Large windows and warm lighting display public spaces along Sigwalt Street. The facility limits these spaces to one story to create a friendlier presence. The two-story structure behind the public corridor has a sloping roof to make it less imposing. Eyebrow windows cut into the roof bring light into open plan offices.
To help get the project in on budget, designers specified more economical, though still durable materials in the less visible areas both on the exterior and within the building. For instance, the back of the police station, which is less exposed to public view, saves construction dollars with a more utilitarian look. The repetitive window sizing also cuts down on costs.
Village Trustee Jim Tinaglia said, “This is a handsome building. It’s done in a great way without being overdone. It feels good, it looks traditional, and it looks like it fits nicely in our community. The architects have done a great job.”
Sustainable from Driveway to Roof
During design, the village made it clear that it wanted the new station to incorporate sustainable features. The design responds with LED lighting and energy-efficient HVAC systems.
Additionally, the village received a Metropolitan Water Reclamation District grant for permeable pavers on the driveway and behind the building. Unlike standard asphalt, the pavers absorb rainwater through their joints to prevent the runoff that causes erosion and carries pollutants into water systems.
The station’s most notable sustainable element stems from a major setback the village suffered: public spaces incorporate wood from trees that the village chopped down in response to a decade-long emerald ash borer infestation. The wood appears in wall panels, roof decking, window frames, benches, and display cases. Learn more about how the station uses ash wood.
Built for Training
The old station had severe shortcomings when it came to training—its primary “training room” was a converted records office with poor ventilation.
The new station brings officers not only a large lower-level training room, but also a second-floor training room with three writable walls, smartboards, and a table that rises or lowers.
Some officers had trouble finding a spot to do online learning in the old facility. Deputy Chief Nathan Hayes said, “It was cumbersome if you were a sergeant sitting at your desk in the operations room and trying to do assigned training and everybody was coming in.”
The new station resolves the issue with a second-floor Academic Learning Studio, where officers have a place for uninterrupted online training.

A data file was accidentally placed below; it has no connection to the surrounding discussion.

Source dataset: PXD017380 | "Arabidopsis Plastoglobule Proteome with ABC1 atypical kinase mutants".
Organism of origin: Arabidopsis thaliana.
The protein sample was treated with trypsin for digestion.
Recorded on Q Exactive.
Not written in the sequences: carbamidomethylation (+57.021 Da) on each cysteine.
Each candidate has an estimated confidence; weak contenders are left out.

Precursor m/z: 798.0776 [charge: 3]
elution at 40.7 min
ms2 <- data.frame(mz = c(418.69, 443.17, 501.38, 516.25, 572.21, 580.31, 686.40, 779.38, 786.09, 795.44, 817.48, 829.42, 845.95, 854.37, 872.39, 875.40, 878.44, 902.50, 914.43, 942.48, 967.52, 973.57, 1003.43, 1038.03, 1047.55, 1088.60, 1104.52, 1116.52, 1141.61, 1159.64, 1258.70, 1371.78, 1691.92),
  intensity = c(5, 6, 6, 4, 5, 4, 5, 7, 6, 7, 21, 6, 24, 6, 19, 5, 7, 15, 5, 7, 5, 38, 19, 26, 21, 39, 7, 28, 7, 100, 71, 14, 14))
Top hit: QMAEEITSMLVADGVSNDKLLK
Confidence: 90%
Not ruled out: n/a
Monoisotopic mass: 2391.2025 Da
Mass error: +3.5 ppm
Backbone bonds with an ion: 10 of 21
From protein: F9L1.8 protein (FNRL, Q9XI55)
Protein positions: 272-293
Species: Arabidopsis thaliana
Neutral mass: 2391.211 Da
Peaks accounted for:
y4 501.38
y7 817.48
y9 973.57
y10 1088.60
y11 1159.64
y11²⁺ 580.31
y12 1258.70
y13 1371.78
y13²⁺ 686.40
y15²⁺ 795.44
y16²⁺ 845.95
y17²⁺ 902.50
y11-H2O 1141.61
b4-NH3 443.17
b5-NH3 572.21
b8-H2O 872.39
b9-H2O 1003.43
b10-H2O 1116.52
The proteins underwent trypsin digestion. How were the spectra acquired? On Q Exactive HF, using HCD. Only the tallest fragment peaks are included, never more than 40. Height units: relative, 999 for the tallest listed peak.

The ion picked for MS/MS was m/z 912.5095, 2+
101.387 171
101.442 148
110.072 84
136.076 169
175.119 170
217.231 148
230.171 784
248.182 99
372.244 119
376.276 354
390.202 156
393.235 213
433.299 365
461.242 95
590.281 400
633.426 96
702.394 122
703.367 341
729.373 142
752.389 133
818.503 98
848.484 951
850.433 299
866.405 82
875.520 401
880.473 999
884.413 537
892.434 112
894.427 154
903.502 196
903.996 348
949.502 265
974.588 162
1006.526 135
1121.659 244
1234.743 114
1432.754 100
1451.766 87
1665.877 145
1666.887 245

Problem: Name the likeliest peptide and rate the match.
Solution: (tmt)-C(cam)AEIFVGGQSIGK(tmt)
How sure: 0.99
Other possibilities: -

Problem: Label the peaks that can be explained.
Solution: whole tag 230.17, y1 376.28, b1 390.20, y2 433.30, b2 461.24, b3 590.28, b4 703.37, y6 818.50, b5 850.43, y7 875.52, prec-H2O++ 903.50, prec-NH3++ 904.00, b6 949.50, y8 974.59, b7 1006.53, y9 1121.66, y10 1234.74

Most of the lower level is dedicated to training. The defensive tactics room has mats and a resilient rubber floor so officers can practice everything from threat assessment to martial arts techniques. Next door, a multipurpose classroom supports group training. A partition between these two spaces opens to create a larger training area.
The lower level also houses a 25-yard, six-lane (previous was five) firing range that is 10 feet wider and a bit deeper than the old range. Unlike the old range, which had only one light setting, the new range allows no- or low-light shooting. Additionally, the new range’s bullet-absorbing chopped rubber only needs to be changed every four or five years.
The previous range did not accommodate long gun training—the department had to pay for officers to travel to outdoor ranges in Walworth County, Wisconsin or Kane County, Illinois. The new range, designed to handle .50 caliber rifles, eliminates that problem.
Next to the range are an armory and a staging area with exhaust fans that absorb chemicals and remove lead dust as officers clean their guns.
The lower level also houses a VirTra five-screen training simulator, which uses surround sound and customizable on-screen situations to immerse trainees in thousands of potential scenarios.
“With current training requirements, we don’t want to just see officers shooting paper,” said Hayes. “We want to see decision-making and scenario-based training.”
Where the Work Gets Done
Lack of operations space in the old station meant that some officers had to do reports in a converted trash room with subpar ventilation. Six officers often crammed into the eight-foot by eight-foot room. If one officer was on the phone, his conversation distracted the others.
The new station’s operations center gives the officers four times more space to carry out their patrol duties.
Hayes said, “Before, we were putting people everywhere. Now, officers have their own area designated to meet their needs and they can get work done without having to meander through the rest of the building.”
Among the other large back-of-house spaces on the first floor are a roll call room, records, a report writing room, and an administrative office for sergeants.
Arrestees are brought in through a sally port large enough for not only a squad car, but also for an ambulance (in case the prisoner needs medical attention). The old sally port, too small for an ambulance, had been used as storage space for bicycles and motorcycles.